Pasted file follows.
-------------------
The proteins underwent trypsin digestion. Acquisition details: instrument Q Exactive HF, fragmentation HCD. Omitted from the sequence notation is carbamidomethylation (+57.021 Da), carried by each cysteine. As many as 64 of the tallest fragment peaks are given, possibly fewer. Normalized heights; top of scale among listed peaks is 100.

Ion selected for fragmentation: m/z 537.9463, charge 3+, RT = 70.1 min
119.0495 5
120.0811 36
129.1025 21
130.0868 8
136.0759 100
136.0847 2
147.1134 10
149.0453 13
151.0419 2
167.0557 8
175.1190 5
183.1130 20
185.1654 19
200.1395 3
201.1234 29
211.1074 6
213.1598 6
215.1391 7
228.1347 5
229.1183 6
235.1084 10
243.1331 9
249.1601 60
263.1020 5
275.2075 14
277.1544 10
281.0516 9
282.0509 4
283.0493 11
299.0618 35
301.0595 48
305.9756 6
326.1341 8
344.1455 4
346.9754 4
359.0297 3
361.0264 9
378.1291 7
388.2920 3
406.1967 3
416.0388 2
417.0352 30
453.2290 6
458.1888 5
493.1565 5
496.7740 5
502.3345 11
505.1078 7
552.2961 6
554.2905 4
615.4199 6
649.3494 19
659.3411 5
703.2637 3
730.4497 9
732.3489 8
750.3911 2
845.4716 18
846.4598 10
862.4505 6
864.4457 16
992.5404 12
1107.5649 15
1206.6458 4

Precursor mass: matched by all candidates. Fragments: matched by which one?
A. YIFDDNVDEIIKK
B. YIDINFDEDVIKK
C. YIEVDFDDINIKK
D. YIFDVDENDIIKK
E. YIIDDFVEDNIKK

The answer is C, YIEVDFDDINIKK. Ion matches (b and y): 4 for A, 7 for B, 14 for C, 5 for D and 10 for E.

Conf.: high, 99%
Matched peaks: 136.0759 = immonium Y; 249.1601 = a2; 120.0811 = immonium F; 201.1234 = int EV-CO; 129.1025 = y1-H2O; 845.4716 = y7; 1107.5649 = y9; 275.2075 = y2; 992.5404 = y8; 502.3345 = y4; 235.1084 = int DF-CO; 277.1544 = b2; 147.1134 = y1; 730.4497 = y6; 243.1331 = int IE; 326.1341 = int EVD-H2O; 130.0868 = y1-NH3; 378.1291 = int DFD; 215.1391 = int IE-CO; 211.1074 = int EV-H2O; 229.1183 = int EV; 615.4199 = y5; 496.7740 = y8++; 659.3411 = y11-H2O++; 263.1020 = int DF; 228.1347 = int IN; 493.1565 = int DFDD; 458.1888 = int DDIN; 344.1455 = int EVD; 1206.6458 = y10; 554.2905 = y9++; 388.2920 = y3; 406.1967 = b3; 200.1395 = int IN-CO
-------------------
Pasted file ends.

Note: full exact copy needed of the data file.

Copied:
The proteins underwent trypsin digestion. Acquisition details: instrument Q Exactive HF, fragmentation HCD. Omitted from the sequence notation is carbamidomethylation (+57.021 Da), carried by each cysteine. As many as 64 of the tallest fragment peaks are given, possibly fewer. Normalized heights; top of scale among listed peaks is 100.

Ion selected for fragmentation: m/z 537.9463, charge 3+, RT = 70.1 min
119.0495 5
120.0811 36
129.1025 21
130.0868 8
136.0759 100
136.0847 2
147.1134 10
149.0453 13
151.0419 2
167.0557 8
175.1190 5
183.1130 20
185.1654 19
200.1395 3
201.1234 29
211.1074 6
213.1598 6
215.1391 7
228.1347 5
229.1183 6
235.1084 10
243.1331 9
249.1601 60
263.1020 5
275.2075 14
277.1544 10
281.0516 9
282.0509 4
283.0493 11
299.0618 35
301.0595 48
305.9756 6
326.1341 8
344.1455 4
346.9754 4
359.0297 3
361.0264 9
378.1291 7
388.2920 3
406.1967 3
416.0388 2
417.0352 30
453.2290 6
458.1888 5
493.1565 5
496.7740 5
502.3345 11
505.1078 7
552.2961 6
554.2905 4
615.4199 6
649.3494 19
659.3411 5
703.2637 3
730.4497 9
732.3489 8
750.3911 2
845.4716 18
846.4598 10
862.4505 6
864.4457 16
992.5404 12
1107.5649 15
1206.6458 4

Precursor mass: matched by all candidates. Fragments: matched by which one?
A. YIFDDNVDEIIKK
B. YIDINFDEDVIKK
C. YIEVDFDDINIKK
D. YIFDVDENDIIKK
E. YIIDDFVEDNIKK

The answer is C, YIEVDFDDINIKK. Ion matches (b and y): 4 for A, 7 for B, 14 for C, 5 for D and 10 for E.

Conf.: high, 99%
Matched peaks: 136.0759 = immonium Y; 249.1601 = a2; 120.0811 = immonium F; 201.1234 = int EV-CO; 129.1025 = y1-H2O; 845.4716 = y7; 1107.5649 = y9; 275.2075 = y2; 992.5404 = y8; 502.3345 = y4; 235.1084 = int DF-CO; 277.1544 = b2; 147.1134 = y1; 730.4497 = y6; 243.1331 = int IE; 326.1341 = int EVD-H2O; 130.0868 = y1-NH3; 378.1291 = int DFD; 215.1391 = int IE-CO; 211.1074 = int EV-H2O; 229.1183 = int EV; 615.4199 = y5; 496.7740 = y8++; 659.3411 = y11-H2O++; 263.1020 = int DF; 228.1347 = int IN; 493.1565 = int DFDD; 458.1888 = int DDIN; 344.1455 = int EVD; 1206.6458 = y10; 554.2905 = y9++; 388.2920 = y3; 406.1967 = b3; 200.1395 = int IN-CO